Monday December 17, 2018

CSE says Odd-even gains lost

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New Delhi: After the end of Delhi’s odd-even formula, capital is facing an increase in air pollution again, the Centre for Science and Environment said.

The gains of the 15 days long odd-even scheme have been lost, and pollution levels can worsen further unless the authorities act, it said in a statement.

“New analysis by the CSE shows air pollution is back with a vengeance. The first three working days after the completion of the odd-even scheme have seen the rapid worsening of air quality more than 57 percent jump in PM 2.5 levels on the first working day, and has stayed at severe levels,” it said further in the statement.

The Delhi government enforced the odd-even scheme to restrict traffic on the roads, with odd-numbered four wheelers allowed to ply on odd dates and even-numbered vehicles on even dates.

“This validates the importance of emergency action,” said Anumita Roy Chowdhury, executive director of CSE.

“The fortnight when the programme was implemented has clearly demonstrated that the peak pollution levels are lower than the normal smog peaks of the season despite adverse weather conditions.”

Experts say that during winter, pollutants in the air stay close to the ground and get trapped in the air.

Without an emergency action plan, the delayed winter can lead to rapid building up of pollution levels, CSE said.

“The odd-even scheme has proved that the city needs curbs on high traffic volume to pull down peaking of pollution, reduce congestion that further increase emissions.

“The Delhi government should expedite action for more systemic solutions,” it said.

Directives from the Supreme Court to control pollution in the National Capital Region (NCR) like the advancement of Euro VI emission standards, augmentation of public transport, notice on the closure of Badarpur power plant, and action on construction and road dust must be taken, CSE said.(IANS)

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Exposure To Air Pollution Linked To Breast cancer: Study

Government can plan for new designs for industrial and commercial facilities to cut down on the occupational exposures.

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Air pollution, asia
Air pollution shortens life by more than one year in India. Wikimedia Commons

Women working near busy roads are at high risk of developing breast cancer, due to traffic-related air pollution, researchers have warned.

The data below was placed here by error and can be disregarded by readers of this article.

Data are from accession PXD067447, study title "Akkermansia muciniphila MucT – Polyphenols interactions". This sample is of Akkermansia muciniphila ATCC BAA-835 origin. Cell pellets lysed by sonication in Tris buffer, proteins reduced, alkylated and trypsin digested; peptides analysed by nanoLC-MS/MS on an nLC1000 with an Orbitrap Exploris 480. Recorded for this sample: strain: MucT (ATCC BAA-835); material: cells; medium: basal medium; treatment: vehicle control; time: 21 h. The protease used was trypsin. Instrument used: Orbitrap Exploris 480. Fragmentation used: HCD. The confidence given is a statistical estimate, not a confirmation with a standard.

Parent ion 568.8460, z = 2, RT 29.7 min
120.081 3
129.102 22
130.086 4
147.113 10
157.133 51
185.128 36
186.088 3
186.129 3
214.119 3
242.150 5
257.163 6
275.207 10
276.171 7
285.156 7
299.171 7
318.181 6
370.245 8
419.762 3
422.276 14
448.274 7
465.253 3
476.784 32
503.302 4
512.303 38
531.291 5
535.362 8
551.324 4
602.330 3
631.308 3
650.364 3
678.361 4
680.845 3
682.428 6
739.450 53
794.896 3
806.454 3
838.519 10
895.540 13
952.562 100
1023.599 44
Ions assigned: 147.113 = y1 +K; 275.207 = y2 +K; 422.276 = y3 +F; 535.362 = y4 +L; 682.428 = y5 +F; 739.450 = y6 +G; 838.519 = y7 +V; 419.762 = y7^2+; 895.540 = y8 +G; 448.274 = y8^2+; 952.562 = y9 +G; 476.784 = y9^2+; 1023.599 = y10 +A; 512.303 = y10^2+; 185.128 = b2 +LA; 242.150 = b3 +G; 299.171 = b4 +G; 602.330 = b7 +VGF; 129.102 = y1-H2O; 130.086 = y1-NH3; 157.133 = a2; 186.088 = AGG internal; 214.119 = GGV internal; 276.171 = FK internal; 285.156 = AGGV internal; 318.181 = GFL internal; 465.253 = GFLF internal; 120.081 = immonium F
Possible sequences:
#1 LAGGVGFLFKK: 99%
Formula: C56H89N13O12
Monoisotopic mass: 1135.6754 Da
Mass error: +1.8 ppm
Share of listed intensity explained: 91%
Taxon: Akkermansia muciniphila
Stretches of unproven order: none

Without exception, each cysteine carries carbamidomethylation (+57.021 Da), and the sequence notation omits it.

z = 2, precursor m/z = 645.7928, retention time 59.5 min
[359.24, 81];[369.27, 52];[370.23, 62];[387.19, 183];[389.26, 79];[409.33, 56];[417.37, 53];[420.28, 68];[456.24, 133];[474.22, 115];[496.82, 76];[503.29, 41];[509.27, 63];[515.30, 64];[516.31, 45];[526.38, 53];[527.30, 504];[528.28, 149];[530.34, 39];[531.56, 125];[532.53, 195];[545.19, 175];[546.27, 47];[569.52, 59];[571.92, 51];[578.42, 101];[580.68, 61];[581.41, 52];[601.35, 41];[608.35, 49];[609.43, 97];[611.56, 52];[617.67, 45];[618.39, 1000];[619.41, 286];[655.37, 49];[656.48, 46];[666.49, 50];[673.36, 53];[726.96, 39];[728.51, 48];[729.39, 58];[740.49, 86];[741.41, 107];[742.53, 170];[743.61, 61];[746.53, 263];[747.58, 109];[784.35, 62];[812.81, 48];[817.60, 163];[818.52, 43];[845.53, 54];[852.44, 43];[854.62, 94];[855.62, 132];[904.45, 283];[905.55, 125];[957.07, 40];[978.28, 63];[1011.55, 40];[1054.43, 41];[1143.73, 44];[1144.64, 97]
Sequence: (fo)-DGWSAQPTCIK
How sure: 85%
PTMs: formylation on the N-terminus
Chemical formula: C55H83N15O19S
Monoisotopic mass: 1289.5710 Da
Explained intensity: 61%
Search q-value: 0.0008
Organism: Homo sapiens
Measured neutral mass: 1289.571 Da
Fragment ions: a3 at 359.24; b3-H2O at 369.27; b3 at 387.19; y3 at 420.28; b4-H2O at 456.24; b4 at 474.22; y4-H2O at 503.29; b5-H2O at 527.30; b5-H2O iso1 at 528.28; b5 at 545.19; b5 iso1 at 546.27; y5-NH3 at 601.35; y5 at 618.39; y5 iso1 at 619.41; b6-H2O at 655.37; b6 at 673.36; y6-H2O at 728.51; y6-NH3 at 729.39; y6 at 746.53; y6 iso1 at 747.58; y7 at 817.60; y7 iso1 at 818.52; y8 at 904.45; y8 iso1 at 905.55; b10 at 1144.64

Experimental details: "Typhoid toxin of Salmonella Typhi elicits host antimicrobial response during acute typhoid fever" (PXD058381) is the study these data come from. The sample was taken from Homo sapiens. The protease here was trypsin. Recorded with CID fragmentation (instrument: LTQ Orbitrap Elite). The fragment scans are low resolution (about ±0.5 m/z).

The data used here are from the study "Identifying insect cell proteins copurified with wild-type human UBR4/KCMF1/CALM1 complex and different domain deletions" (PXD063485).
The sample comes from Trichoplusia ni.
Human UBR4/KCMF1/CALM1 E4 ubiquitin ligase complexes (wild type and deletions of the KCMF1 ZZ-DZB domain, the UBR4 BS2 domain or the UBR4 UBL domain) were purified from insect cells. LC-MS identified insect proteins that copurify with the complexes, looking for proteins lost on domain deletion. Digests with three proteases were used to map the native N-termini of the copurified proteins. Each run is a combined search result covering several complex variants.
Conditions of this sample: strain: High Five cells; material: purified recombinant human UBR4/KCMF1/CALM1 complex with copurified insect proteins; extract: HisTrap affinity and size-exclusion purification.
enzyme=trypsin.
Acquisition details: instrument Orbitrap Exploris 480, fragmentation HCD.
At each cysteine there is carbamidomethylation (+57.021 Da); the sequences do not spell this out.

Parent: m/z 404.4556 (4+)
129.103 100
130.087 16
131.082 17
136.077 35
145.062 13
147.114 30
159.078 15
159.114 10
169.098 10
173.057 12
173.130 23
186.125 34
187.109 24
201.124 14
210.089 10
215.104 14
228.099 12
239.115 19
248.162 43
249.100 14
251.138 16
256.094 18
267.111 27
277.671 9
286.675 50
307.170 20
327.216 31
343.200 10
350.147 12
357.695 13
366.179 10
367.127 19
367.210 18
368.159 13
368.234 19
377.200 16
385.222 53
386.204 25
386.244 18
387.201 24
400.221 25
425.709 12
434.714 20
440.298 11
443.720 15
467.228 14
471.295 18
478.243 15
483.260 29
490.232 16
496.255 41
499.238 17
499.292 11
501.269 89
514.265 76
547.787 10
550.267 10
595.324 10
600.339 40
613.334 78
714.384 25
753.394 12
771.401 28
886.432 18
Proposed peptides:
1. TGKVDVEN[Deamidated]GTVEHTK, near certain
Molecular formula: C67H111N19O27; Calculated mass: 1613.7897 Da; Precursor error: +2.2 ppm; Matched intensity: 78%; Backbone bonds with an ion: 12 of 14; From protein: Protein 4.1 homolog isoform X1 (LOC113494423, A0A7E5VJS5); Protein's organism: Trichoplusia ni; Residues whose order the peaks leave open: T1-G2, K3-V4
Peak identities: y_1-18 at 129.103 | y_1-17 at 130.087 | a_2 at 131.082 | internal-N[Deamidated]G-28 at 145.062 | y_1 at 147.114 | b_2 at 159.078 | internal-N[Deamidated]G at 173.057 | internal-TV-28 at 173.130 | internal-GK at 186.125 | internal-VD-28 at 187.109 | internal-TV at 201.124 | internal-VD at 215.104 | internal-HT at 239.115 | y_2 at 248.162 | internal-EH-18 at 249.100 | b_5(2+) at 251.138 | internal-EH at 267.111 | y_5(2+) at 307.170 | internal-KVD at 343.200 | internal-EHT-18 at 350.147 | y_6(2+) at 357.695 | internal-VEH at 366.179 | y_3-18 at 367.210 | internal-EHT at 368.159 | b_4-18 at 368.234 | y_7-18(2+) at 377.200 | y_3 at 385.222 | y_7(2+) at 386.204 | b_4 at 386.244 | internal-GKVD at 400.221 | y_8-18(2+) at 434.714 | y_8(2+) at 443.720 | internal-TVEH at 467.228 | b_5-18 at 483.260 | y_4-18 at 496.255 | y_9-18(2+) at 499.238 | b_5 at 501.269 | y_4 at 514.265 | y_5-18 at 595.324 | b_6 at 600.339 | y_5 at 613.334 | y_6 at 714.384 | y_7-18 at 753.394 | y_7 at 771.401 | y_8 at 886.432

The team, from University of Stirling in Scotland, analysed the case of a woman who developed breast cancer after spending 20 years working as a border guard at the busiest commercial border crossing in North America.

The woman was one of, at least, five other border guards who developed breast cancer within 30 months of each other and, at another nearby crossing, a cluster of seven other cases was noted.

Pollution, pollutants, India, air pollution, WHO, diwali
India’s Rashtrapati Bhawan, or the Presidential Palace is partly visible due to smog as traffic plies on Rajapth, the ceremonial boulevard in New Delhi. VOA

According to Michael Gilbertson, the findings “infer a causal relationship” between breast cancer and very high exposures to traffic-related air pollution containing mammary carcinogens. A link between nightshift work and cancer was also identified.

“This new research indicates the role of traffic-related air pollution in contributing to the increasing incidence of breast cancer in the general population,” Gilbertson said.

The group of women all developed a cancer believed to have been caused by exhaust fumes in what researchers have branded a ‘new occupational disease’.

There is a one in 10,000 chance the cases were a coincidence, the study published in the journal New Solutions said, because the cancers were all so similar and close together.

air pollution, breast cancer
Breast cancer cell, Wikimedia Commons

A review of previous research confirmed that BRCA1 and BRCA2 genes — which try to stop tumours growing — can be “silenced” by exposures to dioxins and polycyclic aromatic hydrocarbons – both found in exhaust fumes.

BRCA2 gets rapidly degraded in the presence of aldehydes – also components of exhaust fumes.

Also Read: Chemotherapy May Not Be Needed To Treat Breast Cancer: Study

“There is much more research to be undertaken,” Gilbertson said. “But we now have plausible mechanisms for inferring how the BRCA1/2 tumour suppressors in this highly-exposed border guard became dysfunctional and likely contributed to the ongoing epidemic of sporadic, early onset, premenopausal breast cancer among her colleagues.

“With this new knowledge, industry and government can plan for new designs for industrial and commercial facilities to cut down on the occupational exposures to traffic-related air pollution,” Gilbertson said. (IANS)